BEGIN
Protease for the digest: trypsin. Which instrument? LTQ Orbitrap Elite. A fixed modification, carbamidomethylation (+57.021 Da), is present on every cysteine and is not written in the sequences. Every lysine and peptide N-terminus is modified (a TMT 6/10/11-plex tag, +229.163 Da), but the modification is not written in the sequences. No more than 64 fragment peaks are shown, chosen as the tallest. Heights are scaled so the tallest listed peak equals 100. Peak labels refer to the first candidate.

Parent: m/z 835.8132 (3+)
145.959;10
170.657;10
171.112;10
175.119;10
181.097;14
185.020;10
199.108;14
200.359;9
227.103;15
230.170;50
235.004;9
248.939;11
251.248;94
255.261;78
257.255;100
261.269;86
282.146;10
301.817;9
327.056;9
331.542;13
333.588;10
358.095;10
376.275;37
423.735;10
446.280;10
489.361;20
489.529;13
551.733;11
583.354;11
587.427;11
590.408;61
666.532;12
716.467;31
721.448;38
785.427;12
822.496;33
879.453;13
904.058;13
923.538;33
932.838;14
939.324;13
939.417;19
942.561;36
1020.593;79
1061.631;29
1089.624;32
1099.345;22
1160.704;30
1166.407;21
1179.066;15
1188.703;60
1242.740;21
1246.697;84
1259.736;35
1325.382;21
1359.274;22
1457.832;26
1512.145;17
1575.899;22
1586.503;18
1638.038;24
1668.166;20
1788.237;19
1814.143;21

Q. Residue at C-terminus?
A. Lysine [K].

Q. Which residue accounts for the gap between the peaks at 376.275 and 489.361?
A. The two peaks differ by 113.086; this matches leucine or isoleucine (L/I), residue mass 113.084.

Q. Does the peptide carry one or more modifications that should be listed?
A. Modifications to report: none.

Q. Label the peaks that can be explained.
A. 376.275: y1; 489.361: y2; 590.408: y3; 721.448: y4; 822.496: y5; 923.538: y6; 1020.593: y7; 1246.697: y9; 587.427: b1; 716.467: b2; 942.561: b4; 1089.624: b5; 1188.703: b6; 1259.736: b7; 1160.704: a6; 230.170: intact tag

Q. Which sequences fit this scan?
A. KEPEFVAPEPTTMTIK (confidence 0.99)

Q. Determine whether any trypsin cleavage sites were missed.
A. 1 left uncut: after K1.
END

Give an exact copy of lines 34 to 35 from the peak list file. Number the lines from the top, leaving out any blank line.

666.532;12
716.467;31